Prompted by their discovery of 2012 VP113, a second object residing on a Sedna-type orbit, Trujillo and Sheppard pointed out that all Kuiper belt objects with orbits that do not veer into inter-planetary space and spend longer than approximately 2000 years to complete a single revolution around the Sun, tend to cluster in the argument of perihelion. As it turns out, this clustering represents only a part of the full picture. A closer look at the data shows that six objects that occupy the most expansive orbits in the Kuiper belt (including Sedna and 2012 VP113) trace out elliptical paths that point into approximately the same direction in physical space, and lie in approximately the same plane.


Image credit: Mike Brown/Konstantin Batygin/Caltech.

What’s immediately striking here is that Batygin and Brown could use perturbation theory to see what should happen given the gravitational influence of Jupiter, Saturn, Uranus and Neptune. The orbits in question should become randomly oriented over a timeframe much shorter than the age of the Solar System, which means that we can’t harken back to something that happened billions of years ago. Something must be holding these orbits together now.

Looking back at data from Trujillo and Sheppard, Batygin and Brown could, as Batygin says, see that the long axes of the orbits traced out by these distant objects tended to point in the same direction, providing further evidence of something larger influencing these objects. But add a large planet into this scenario and we should see a set of objects whose orbits are sharply tilted when compared to the plane of planetary orbits. And in fact we do know of six objects that behave exactly like this.

What we need to do now is to find the possible planet and take its picture, because all we have is the inference of a planet based upon orbital anomalies in a small number of outer system objects. But the model that the two researchers have developed combines a number of interesting points about the Kuiper Belt as we know it. Batygin adds:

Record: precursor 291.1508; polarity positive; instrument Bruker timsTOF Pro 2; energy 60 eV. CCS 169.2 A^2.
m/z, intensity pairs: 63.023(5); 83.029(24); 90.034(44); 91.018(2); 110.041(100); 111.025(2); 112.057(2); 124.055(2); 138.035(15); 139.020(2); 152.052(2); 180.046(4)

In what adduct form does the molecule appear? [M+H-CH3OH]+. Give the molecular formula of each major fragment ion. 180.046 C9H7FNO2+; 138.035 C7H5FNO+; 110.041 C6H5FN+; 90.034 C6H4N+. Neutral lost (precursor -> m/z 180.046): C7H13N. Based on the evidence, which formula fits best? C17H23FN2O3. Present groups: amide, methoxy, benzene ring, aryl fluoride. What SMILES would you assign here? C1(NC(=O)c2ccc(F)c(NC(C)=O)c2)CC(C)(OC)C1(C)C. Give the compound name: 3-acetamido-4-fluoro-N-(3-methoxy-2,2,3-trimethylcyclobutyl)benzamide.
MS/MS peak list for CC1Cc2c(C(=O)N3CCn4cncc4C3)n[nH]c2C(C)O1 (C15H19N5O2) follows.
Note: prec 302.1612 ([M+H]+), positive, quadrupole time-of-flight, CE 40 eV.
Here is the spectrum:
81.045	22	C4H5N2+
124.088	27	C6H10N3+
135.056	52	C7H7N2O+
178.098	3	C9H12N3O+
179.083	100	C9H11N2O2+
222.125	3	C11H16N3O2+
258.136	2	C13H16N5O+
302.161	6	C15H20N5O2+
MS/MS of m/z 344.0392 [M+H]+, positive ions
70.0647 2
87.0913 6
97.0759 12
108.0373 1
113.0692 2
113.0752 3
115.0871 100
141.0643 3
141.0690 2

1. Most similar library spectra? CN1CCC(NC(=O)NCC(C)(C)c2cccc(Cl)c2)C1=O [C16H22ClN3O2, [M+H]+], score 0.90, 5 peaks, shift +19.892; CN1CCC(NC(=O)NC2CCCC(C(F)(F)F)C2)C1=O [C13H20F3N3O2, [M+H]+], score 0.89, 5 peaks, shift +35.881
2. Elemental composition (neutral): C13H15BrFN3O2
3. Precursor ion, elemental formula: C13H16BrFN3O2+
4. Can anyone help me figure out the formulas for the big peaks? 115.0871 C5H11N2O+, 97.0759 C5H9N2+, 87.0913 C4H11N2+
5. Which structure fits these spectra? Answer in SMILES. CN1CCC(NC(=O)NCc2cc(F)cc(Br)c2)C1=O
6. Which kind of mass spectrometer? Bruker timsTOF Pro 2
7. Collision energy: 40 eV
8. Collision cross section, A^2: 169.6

In the end, our model ties together three elusive aspects of the Kuiper belt (namely, physical alignment of the distant orbits, generation of detached objects such as Sedna and the existence of a population tracing our perpendicular orbital trajectories) into a single, unifying picture. As a dynamical model, this appears compelling. But it is simultaneously important to keep in mind that until Planet Nine is caught on camera, it remains a theoretical prediction.

Until we actually see a new planet, both Batygin and Brown will probably continue to experience what the former calls “an uneasy exhilaration.” Meanwhile, the idea that there may be a planetary discovery of the kind Percival Lowell was looking for — a large world deep in the outer system — awakens an almost atavistic enthusiasm. I’ve always been open to the idea that there must be undiscovered planets in our system, but something ten times the mass of the Earth seemed out of the question. Now we have to find out if, as in the case of Neptune, precise mathematical calculations can indeed lead us to an object we can see.

The Brown and Batygin paper is “Evidence for a Distant Giant Planet in the Solar System,” Astronomical Journal, published online 20 January 2016 (full text). Trujillo & Sheppard’s paper is “A Sedna-like body with a perihelion of 80 astronomical units,” Nature 507 (27 March 2014), pp. 471–474 (abstract).



Evidence for 9th Planet Unveiled

by Paul Gilster on January 20, 2016

A new planet ten times the mass of Earth deep in the outer system? That’s the word out of Caltech, where Konstantin Batygin and Mike Brown report the evidence from computer modeling and simulations, though no planet has yet been directly observed. The planet would orbit 20 times further from the Sun than Neptune, with an orbital period between 10,000 and 20,000 years.